Come And Dig It

Jimmy In The Garden

Jimmy In The Garden

Come And Dig It

Recent Posts

How To Grow Carolina Reaper Pepper From Seed

How To Grow Carolina Reaper Pepper From Seed

Figuring out how to grow Carolina Reaper Peppers from seed is a relatively straightforward process. Whether you’re doing it from seeds you have saved, or seeds you’ve bought, with the right preparation you should achieve success. It just requires a degree of patience as the […]

How To Save Carolina Reaper Seeds To Plant

How To Save Carolina Reaper Seeds To Plant

If you’re a fan of growing super hot chili peppers then you have to know how to save Carolina Reaper seeds. Once you know this, you’ll become self-sufficient with your chili growing and be able to start your own super hot seed bank. It’s ridiculously […]

Pickled Habaneros And Onion In Kombucha

Pickled Habaneros And Onion In Kombucha

I had the fortune of discovering a massive batch of habaneros on special at the local grocery store over the weekend. With my habanero plants still a few months away from maturity, I figured I should seize upon this spicy opportunity and learn how to preserve and pickle peppers. We had brilliant success with our pickled red onions in kombucha, so I thought I’d extend this across to trying to pickle habaneros in kombucha.

The recipe is very straightforward and involves few ingredients. I’ll report back once the pickling process is complete and share the flavor profile.

Fresh Red Habanero Peppers
Fresh Red Habanero Peppers

Start by slicing your habaneros (and onion) into thin rings.

Finely Sliced Habanero Peppers
Finely Sliced Habanero Peppers

Combine a cup of your fresh homemade kombucha with 1/4 cup white vinegar, 1 tbsp salt, 1 tbsp sugar, 1 tbsp mustard seeds and 1 tsp black pepper.

Fresh Jar of Homemade Kombucha
Fresh Jar of Homemade Kombucha

Let the mixture simmer for 10 minutes, then pour over the habaneros and onions in a jar. Let cool before sealing the lid and placing in the fridge.

Pickled Habaneros and Onion in Kombucha
Pickled Habaneros and Onion in Kombucha

Looks delicious already, doesn’t it?

Pickled Habaneros and Onion in Kombucha
Pickled Habaneros and Onion in Kombucha

Depending on the mixture, one should wait around 2 to 3 weeks before the pickling starts to take a pronounced effect. Of course you can consume it immediately, but those that wait longer will be rewarded with a better flavor profile.

Basil Leaves Turning Yellow And Dying? Basil Downy Mildew!

Basil Leaves Turning Yellow And Dying? Basil Downy Mildew!

Today marks a sad, sad, truly gut-wrenching day in the history of my garden. It appears the Basil Downy Mildew (BDM) has reared its ugly head and spread throughout my basil plants faster than Usain Bolt in Berlin. The worst thing about this disease is […]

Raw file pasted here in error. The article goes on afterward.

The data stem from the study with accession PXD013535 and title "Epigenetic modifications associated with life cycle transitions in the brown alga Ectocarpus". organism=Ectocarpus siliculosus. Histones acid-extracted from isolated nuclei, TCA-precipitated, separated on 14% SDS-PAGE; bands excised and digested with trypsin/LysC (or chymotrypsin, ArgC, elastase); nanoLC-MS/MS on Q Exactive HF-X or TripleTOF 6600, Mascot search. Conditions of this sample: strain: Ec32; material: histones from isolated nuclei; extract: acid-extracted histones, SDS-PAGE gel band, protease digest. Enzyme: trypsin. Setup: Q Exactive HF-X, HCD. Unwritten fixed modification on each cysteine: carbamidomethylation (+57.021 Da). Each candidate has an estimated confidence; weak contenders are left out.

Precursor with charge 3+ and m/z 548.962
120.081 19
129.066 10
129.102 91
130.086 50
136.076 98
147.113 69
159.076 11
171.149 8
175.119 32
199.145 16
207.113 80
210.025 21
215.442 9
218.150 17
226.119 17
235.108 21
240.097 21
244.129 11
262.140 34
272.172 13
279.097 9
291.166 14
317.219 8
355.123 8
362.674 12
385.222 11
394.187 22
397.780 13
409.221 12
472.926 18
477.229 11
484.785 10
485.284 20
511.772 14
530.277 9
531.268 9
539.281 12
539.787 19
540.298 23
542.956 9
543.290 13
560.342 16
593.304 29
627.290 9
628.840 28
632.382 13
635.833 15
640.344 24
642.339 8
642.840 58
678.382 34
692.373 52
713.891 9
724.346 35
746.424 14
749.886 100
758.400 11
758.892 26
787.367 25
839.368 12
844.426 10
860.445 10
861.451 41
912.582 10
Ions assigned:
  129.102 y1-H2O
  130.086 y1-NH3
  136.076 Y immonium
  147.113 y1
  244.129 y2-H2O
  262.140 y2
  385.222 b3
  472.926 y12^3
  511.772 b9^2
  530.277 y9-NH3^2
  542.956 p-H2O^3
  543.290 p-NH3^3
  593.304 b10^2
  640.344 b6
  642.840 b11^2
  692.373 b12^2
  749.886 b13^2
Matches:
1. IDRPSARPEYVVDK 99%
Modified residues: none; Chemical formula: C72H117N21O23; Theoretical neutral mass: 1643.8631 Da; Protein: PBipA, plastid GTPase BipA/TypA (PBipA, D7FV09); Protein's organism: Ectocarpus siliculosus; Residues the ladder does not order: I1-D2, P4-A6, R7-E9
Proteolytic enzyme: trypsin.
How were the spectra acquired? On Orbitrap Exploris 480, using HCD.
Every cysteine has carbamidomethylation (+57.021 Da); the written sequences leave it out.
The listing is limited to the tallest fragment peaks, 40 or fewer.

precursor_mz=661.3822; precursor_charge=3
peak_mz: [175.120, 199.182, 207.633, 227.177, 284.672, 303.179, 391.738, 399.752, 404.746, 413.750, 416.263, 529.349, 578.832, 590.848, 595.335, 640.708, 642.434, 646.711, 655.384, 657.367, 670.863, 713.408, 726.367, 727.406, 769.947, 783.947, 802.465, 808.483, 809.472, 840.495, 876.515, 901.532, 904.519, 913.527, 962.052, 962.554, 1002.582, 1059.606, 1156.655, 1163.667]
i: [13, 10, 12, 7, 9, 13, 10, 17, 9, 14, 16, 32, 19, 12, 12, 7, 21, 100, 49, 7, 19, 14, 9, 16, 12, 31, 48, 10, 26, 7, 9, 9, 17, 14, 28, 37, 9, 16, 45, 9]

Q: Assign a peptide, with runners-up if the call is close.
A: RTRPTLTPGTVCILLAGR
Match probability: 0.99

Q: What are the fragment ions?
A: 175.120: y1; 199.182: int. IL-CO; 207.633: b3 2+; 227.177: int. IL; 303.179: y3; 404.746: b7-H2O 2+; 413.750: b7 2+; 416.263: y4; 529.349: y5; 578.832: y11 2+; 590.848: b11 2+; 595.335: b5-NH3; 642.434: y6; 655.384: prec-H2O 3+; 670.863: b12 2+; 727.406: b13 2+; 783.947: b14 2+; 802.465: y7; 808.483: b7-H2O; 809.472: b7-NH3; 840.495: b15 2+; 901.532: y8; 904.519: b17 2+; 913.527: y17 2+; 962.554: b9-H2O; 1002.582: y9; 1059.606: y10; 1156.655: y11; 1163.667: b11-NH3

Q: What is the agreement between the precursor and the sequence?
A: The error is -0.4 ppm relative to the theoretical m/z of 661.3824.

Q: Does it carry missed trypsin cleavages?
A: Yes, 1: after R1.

How To Grow Bird’s Eye Chili Peppers From Seed

How To Grow Bird’s Eye Chili Peppers From Seed

Bird’s Eye Chili Peppers can be notoriously difficult to germinate from seed. Funnily enough, they germinate best after being consumed by a bird and having gone through the entire digestive process. This in effect prepares the seed for germination by weakening the shell of the seed as Bird’s Eye Chilis have a very tough exterior shell. Left to germinate without any assistance, you might find that the seeds will have a very long germination window, but something can be done to help them.

In order to shorten the germination time of Bird’s Eye Chili seeds, you should soak the seeds in warm water for around 6 – 8 hours before planting. This should be sufficient time to weaken the seed shell.

The first time I planted Bird’s Eye Chilis (before I realised to soak them) I waited around 5 weeks for them to germinate and saw nothing. Not a single one. I scratched my head wondering why my seeds weren’t germinating and turned to the internet to find out. I’ve just recently soaked my new chilli seeds and planted them. I’ll keep you updated on the progress and hopefully I end up with a bowl full like this.

Bowl Full Of Birds Eye Chilli Peppers
Bowl Full Of Birds Eye Chilli Peppers
How I Built A Solar Powered Hydroponic System At Home For Cheap

How I Built A Solar Powered Hydroponic System At Home For Cheap

I’d been working up to building a hydroponic system at home for a few months now and with the success of my solar powered, fully automated irrigation system, I realised it would be simple enough to combine the two into a hydroponic set up. I’ve […]

How To Grow Super Hot Peppers (Chillies) From Seed

How To Grow Super Hot Peppers (Chillies) From Seed

Growing hot peppers indoors from seed is an immensely enjoyable experience. Particularly once you have an established plant that provides the spice of Satan’s stick hot peppers on demand. There’s a few things you can do and that should be considered best practises when starting super […]

Indian Army Develops Diabolical Chilli Grenade From Bhut Jolokia

Indian Army Develops Diabolical Chilli Grenade From Bhut Jolokia

In a savage move, the Indian army has developed a grenade that comprises of ground Bhut Jolokia (Ghost Pepper) chilli. For those of you not in the know, the Ghost Pepper measures at around 1,041,427 Scoville Units. To give that a comparison you’ll understand – it’s about 200 times hotter than a jalapeño chilli pepper. It was once the Guiness World Record holder as the hottest chilli to ever exist, but that was back in 2007 and these days we have the Carolina Reaper to fear.